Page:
Sunday saw most up at 6ish, a quick briefing at 7 and then most riders decided to drop down to Dinner Plain for breakfast, some choosing to go all the way down to Cobungra Station (go Claire, go Hari!). Merv and Karen came back telling stories of a great breakfast at a pub in Dinner Plain, so Richard, Vanders and I decided lunch cooked by someone else (and the cleaning!) was the order. A missile-like descent to Dinner Plain saw Vanders pip your author at the sign by half a wheel after an 80km/h downhill leadout and sprint. Doh! A good lunch was shared with the local flies before we ambled the 10km back up to Marouka.
In the afternoon, everyone pitched in to clean up, a very special thankyou to Bev and Rob Monteath who did the work of 5 each to see the lodge spotless and meaning I had little to do save for emptying the fridges and turning everything off.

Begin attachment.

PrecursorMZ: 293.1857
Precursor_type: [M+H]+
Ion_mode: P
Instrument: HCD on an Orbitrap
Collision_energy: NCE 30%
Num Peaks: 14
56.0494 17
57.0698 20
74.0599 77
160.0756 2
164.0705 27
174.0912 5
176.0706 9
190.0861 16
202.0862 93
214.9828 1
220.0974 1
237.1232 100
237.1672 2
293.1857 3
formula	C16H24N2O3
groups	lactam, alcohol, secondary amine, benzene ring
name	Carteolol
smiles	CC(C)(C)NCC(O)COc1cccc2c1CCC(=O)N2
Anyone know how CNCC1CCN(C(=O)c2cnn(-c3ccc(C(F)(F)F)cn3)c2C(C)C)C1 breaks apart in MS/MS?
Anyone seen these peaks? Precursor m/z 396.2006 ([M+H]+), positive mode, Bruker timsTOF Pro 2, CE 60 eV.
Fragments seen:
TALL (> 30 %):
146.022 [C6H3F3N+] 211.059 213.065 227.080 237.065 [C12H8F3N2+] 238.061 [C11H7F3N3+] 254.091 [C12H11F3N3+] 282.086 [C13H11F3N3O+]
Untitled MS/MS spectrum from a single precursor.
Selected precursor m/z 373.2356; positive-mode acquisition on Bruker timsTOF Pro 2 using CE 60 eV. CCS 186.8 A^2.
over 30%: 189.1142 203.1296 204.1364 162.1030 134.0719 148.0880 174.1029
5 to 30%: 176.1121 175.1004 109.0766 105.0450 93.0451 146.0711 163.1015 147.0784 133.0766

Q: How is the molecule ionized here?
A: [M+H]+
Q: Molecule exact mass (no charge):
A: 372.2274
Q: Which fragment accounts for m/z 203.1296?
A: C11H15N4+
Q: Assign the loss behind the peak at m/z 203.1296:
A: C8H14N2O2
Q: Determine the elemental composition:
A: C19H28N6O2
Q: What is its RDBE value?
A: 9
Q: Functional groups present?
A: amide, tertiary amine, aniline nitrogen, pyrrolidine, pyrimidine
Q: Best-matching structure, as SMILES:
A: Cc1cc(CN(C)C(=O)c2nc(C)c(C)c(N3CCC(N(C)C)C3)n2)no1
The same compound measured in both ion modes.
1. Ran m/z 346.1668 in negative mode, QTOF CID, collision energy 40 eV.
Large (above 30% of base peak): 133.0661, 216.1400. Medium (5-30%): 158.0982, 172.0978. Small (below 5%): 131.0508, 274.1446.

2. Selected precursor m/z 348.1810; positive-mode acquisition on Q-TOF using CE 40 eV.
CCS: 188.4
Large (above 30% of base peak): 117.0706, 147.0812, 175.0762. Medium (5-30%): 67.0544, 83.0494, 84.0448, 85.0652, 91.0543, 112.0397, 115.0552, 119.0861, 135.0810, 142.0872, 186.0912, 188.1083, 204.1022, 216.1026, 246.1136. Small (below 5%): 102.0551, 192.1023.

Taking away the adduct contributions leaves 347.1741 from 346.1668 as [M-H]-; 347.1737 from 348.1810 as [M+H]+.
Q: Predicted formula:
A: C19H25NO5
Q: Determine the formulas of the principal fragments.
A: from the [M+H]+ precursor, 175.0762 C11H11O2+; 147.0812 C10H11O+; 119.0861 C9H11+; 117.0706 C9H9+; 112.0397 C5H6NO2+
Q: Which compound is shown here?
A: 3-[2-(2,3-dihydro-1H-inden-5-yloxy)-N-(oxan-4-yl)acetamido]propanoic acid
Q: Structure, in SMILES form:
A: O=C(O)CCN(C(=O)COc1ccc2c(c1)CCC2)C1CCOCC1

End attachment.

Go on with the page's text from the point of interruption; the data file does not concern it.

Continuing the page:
I'd like to thank everyone that came, it was one of the most successful camps we've run so far, according to the (anonymous!) feedback forms 90% of the people that came said "don't change a thing", with one wag suggesting leveling the hill. Where was Dino when we needed his stoic grace? Hopefully next time Shane 'The Llama' will be able to make it up as well to give everyone a spanking up the hill, and Byron as well. We missed you. We missed Neil too. Next time ...